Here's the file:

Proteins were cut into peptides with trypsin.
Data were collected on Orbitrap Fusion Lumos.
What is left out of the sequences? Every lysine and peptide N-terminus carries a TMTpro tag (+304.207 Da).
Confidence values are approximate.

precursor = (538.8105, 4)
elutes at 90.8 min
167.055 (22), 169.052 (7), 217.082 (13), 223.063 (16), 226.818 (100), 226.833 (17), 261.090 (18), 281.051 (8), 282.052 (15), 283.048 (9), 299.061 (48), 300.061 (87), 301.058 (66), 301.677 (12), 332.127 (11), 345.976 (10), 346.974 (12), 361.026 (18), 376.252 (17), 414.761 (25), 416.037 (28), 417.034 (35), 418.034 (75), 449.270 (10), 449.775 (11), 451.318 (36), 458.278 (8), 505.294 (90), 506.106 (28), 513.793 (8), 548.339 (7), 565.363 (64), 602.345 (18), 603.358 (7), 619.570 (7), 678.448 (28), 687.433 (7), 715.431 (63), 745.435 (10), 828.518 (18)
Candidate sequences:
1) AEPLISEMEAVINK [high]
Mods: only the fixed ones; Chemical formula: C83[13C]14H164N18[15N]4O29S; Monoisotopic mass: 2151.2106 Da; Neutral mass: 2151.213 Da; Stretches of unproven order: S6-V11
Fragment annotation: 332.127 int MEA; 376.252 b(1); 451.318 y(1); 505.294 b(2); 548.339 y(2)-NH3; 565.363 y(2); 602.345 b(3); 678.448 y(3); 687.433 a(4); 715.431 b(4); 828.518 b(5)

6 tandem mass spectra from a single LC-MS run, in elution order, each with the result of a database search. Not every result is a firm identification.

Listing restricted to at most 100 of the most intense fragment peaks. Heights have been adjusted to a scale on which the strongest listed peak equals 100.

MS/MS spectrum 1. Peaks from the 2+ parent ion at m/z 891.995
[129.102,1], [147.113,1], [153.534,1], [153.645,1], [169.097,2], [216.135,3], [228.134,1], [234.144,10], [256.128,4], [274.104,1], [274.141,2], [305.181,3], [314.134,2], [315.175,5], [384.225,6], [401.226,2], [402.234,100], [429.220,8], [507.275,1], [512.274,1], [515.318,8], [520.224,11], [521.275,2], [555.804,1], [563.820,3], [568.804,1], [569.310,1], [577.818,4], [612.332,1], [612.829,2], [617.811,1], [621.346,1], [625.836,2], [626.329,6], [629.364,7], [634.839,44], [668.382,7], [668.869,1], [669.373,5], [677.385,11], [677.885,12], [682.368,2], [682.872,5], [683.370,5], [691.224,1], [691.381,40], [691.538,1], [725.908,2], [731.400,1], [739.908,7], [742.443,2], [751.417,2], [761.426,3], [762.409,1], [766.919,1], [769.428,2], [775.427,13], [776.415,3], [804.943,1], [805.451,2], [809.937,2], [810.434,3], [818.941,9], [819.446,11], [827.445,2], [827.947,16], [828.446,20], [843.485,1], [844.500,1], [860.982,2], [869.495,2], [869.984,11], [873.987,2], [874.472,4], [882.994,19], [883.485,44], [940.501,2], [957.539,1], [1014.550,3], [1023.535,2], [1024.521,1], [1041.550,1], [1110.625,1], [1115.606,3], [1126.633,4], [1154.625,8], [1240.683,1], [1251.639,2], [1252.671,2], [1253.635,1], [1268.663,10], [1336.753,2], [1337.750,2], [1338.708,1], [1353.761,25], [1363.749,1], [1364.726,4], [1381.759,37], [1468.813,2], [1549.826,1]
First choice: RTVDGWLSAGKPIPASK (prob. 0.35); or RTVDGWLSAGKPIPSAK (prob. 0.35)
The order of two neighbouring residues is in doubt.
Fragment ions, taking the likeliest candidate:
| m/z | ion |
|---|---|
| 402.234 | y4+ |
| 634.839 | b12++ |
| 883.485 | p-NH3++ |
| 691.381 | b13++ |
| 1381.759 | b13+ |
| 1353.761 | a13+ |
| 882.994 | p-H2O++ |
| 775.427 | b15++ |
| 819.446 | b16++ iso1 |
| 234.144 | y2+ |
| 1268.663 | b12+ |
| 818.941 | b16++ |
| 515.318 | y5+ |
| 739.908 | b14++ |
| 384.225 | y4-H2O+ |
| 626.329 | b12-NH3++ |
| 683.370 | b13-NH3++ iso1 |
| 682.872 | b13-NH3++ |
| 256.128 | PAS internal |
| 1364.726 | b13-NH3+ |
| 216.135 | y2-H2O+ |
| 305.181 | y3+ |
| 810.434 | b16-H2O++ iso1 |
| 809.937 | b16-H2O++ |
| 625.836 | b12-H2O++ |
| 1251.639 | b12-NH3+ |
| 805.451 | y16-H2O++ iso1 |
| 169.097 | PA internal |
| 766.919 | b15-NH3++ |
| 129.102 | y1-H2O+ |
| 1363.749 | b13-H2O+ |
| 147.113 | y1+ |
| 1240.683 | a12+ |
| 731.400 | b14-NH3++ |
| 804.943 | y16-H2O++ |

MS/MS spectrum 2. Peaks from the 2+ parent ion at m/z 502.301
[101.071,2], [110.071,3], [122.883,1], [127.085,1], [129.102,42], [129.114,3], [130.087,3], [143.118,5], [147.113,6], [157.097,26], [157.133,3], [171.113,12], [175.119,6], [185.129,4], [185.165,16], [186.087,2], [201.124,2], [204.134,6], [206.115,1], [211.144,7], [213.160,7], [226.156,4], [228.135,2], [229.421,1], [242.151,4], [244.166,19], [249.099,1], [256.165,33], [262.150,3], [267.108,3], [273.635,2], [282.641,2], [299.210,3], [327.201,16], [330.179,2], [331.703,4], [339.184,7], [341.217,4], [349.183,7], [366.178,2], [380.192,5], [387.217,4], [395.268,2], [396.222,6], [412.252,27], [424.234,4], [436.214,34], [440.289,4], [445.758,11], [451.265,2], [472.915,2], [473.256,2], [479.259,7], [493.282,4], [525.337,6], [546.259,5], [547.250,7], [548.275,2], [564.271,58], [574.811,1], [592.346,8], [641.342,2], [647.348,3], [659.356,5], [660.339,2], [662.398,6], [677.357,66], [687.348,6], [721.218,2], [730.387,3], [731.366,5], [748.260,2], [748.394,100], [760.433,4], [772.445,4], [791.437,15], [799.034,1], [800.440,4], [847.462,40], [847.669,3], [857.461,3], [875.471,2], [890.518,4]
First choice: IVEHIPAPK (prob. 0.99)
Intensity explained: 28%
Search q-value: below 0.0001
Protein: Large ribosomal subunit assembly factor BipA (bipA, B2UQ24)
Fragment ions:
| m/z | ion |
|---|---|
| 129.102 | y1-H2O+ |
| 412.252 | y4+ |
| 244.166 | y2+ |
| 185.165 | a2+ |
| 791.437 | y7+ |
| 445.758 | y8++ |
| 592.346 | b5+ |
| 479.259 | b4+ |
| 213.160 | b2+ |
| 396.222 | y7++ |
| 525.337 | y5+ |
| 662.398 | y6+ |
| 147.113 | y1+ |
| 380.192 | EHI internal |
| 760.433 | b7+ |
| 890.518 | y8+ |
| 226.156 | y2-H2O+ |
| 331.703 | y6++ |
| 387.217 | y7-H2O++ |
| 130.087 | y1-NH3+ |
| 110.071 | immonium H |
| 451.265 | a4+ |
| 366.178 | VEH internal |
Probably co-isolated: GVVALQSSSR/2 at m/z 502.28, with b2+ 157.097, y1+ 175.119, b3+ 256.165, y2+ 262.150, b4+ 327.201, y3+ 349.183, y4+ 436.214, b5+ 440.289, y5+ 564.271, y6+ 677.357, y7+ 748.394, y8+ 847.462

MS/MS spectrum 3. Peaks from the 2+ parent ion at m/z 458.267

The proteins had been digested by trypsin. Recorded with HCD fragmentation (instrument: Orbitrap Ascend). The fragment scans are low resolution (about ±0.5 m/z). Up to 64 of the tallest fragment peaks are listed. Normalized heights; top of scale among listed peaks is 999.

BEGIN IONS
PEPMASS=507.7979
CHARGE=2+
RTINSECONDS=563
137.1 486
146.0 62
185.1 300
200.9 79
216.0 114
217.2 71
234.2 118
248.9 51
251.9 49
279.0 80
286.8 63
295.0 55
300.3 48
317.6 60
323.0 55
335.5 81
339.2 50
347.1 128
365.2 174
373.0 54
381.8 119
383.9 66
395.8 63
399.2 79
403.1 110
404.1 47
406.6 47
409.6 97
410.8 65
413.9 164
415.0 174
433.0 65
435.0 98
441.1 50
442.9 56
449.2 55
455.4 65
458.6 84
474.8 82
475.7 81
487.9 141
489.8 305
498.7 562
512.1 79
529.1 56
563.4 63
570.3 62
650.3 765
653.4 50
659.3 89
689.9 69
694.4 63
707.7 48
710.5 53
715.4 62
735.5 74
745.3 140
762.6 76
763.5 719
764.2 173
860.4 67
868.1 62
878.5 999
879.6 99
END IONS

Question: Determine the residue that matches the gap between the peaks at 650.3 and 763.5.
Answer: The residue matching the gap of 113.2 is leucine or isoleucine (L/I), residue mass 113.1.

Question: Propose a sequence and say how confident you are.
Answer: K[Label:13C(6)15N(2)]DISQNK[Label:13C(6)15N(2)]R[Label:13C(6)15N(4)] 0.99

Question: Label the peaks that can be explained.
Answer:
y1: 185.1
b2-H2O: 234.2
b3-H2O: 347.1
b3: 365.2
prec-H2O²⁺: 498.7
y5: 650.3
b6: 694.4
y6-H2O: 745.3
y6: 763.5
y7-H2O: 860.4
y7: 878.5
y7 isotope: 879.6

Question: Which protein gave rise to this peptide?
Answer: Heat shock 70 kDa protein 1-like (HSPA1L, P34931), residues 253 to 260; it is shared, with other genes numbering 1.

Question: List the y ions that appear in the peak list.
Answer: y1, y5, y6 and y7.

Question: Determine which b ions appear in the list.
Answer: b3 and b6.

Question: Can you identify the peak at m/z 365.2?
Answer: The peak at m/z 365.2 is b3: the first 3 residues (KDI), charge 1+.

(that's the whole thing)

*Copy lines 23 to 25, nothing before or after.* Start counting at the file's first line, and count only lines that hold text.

| 883.485 | p-NH3++ |
| 691.381 | b13++ |
| 1381.759 | b13+ |